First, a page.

From Louisiana to West Virginia, state financial officers are taking action to protect their citizens from Environmental, Social, and Governance, or ESG. Subjective by nature and intentionally ambiguous, ESG is an investment scheme aimed at using investment portfolios to push a partisan political agenda without any regard for the values of pension holders and shareholders.
Unelected activists have been using ESG as a vehicle to force their personally preferred progressive policies on everyday Americans. The result has been higher prices on everything from gasoline and groceries, and at the same time, lower returns for hardworking Americans’ pension funds and retirements. This in spite of the fact that prioritizing investments based on ideological goals above maximizing investment returns violates laws in many states related to fiduciary duty. (RELATED: BUCHAN And FAULKENDER: An Inflation Nation — The New Norm)
Larry Fink, founder and CEO of BlackRock Inc, the world’s largest asset management corporation, has been the key lynchpin in forcing funds and companies to comply with ESG mandates. In fact, he has been rather candid, stating that BlackRock was “forcing behaviors” through its ESG investment strategy.
While it’s not new, the American people are finally learning the truth about ESG and how it’s bad for America and their hard-earned investments. And now, for the first time, there is a unified pushback against the strategy. State treasurers and financial officers are leading this effort and taking decisive action.
Just this week we saw Missouri Treasurer Scott Fitzpatrick announce his state had pulled approximately $500 million in pension funds from BlackRock. That follows Louisiana Treasurer John Schroder and South Carolina Treasurer Curtis Loftis, who in the last two weeks have announced divestments of $800 million and $200 million, respectively, from the asset management firm.
In January, West Virginia Treasurer Riley Moore declared that he has “a duty to ensure that taxpayer dollars are managed in a responsible, financially sound fashion which reflects the best interests of our state and country, and I believe doing business with BlackRock runs contrary to that duty.”
To date, Missouri, South Carolina, Louisiana, Utah, Arkansas and West Virginia have all moved to protect their state funds from BlackRock, with total divestments since January 2022 now exceeding $3 billion.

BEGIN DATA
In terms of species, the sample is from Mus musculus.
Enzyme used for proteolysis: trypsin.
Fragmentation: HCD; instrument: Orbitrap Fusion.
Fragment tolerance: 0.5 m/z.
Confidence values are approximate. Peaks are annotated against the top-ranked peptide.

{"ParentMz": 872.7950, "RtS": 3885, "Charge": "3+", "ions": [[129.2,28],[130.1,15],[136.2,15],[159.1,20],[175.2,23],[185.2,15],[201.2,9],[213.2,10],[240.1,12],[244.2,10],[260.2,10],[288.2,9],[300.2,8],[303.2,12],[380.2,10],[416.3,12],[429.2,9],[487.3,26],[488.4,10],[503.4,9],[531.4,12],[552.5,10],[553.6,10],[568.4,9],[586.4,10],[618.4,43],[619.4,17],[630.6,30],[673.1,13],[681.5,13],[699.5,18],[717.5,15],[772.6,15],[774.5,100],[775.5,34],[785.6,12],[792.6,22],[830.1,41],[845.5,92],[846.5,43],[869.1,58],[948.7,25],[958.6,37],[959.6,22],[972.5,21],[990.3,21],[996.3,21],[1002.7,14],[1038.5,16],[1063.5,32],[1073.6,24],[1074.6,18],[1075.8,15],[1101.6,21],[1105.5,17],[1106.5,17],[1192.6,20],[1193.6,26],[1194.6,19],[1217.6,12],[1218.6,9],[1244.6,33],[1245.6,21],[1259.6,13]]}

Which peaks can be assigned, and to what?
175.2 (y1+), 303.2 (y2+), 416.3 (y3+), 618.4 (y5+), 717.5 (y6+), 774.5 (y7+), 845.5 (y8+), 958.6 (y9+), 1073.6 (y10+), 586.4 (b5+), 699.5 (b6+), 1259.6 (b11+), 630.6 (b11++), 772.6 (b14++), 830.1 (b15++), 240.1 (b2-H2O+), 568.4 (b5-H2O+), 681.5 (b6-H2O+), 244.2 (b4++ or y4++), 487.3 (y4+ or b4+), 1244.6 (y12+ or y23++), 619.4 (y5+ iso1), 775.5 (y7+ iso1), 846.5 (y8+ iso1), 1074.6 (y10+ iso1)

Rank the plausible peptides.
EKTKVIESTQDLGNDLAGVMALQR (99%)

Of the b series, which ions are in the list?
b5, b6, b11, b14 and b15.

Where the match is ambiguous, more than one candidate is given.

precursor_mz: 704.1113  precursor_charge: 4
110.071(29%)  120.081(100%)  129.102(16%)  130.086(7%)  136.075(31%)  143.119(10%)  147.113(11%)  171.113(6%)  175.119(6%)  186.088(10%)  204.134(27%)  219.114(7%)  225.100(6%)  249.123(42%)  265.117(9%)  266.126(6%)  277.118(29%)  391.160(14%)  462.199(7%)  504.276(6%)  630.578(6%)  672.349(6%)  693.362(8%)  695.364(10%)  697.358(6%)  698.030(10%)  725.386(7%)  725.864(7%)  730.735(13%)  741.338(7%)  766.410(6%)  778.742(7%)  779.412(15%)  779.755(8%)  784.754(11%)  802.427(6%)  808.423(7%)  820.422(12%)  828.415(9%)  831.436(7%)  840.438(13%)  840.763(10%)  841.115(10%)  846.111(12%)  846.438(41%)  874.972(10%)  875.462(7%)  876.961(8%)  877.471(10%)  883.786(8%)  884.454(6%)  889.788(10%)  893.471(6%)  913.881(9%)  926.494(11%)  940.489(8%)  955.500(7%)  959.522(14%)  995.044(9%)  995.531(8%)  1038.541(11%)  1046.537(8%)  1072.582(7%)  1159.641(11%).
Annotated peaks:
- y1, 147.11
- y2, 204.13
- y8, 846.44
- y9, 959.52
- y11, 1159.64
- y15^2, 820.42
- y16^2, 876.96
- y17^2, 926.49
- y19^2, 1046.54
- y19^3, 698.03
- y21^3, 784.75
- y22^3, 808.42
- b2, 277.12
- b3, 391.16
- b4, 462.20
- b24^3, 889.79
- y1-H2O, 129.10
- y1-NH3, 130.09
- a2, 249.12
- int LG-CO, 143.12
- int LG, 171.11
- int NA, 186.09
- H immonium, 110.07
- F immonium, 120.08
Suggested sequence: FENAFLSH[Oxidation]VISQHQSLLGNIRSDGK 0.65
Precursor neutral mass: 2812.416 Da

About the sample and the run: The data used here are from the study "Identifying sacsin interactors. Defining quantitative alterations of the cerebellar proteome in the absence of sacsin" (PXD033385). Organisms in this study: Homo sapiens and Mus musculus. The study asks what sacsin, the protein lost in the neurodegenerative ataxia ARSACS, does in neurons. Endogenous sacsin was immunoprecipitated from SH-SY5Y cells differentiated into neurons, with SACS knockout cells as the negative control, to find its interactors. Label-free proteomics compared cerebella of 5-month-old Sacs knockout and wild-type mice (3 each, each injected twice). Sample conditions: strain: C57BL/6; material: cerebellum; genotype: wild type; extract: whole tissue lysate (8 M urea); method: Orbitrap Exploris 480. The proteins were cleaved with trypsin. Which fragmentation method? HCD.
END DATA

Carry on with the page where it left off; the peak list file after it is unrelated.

One of ESG’s primary objectives is to deny the financial capital that oil and gas companies need to produce the energy Americans use to heat their homes and power their vehicles. Last November, Treasurer Moore led 15 state financial officers in sending a letter to American financial institutions putting them on notice that they may take their states’ $600 billion in collective assets if the banks continued to ban financing to energy producers.
This past August, Texas Comptroller Glenn Hegar listed BlackRock among financial companies that boycott energy companies, subjecting it to divestment provisions outlined in the state’s code.
Hegar said that his research “uncovered a systemic lack of transparency that should concern every American regardless of political persuasion, especially the use of doublespeak by some financial institutions as they engage in anti-oil and gas rhetoric publicly yet present a much different story behind closed doors.”
Indeed, BlackRock was still trying to have it both ways in a September letter to state attorneys general, in which the company said it was “disturbed” over “political initiatives,” as it termed the pushback against BlackRock’s ESG efforts. “One of BlackRock’s most critical tasks as a fiduciary investor for our clients is to identify short- and long-term trends in the global economy that may affect our clients’ investments. We do this across all sectors – from healthcare to technology to energy.”
While BlackRock has been exposed and has been given a financial black eye, the fight is clearly far from over. Fink and other self-anointed activist corporate officials are still forcing ESG in one form or another onto other companies. Retirees’ pensions are still at risk from lower-yielding investment decisions that are based on political considerations in which they’ve had no input.
State financial officers who take their duty of protecting financial assets from political chicanery seriously will not shrink from the fight. More financial officials are expected to step up in the days and weeks to come. Companies pushing ESG have finally been put on notice.
Derek Kreifels is the CEO of the State Financial Officers Foundation.
The views and opinions expressed in this commentary are those of the author and do not reflect the official position of the Daily Caller News Foundation.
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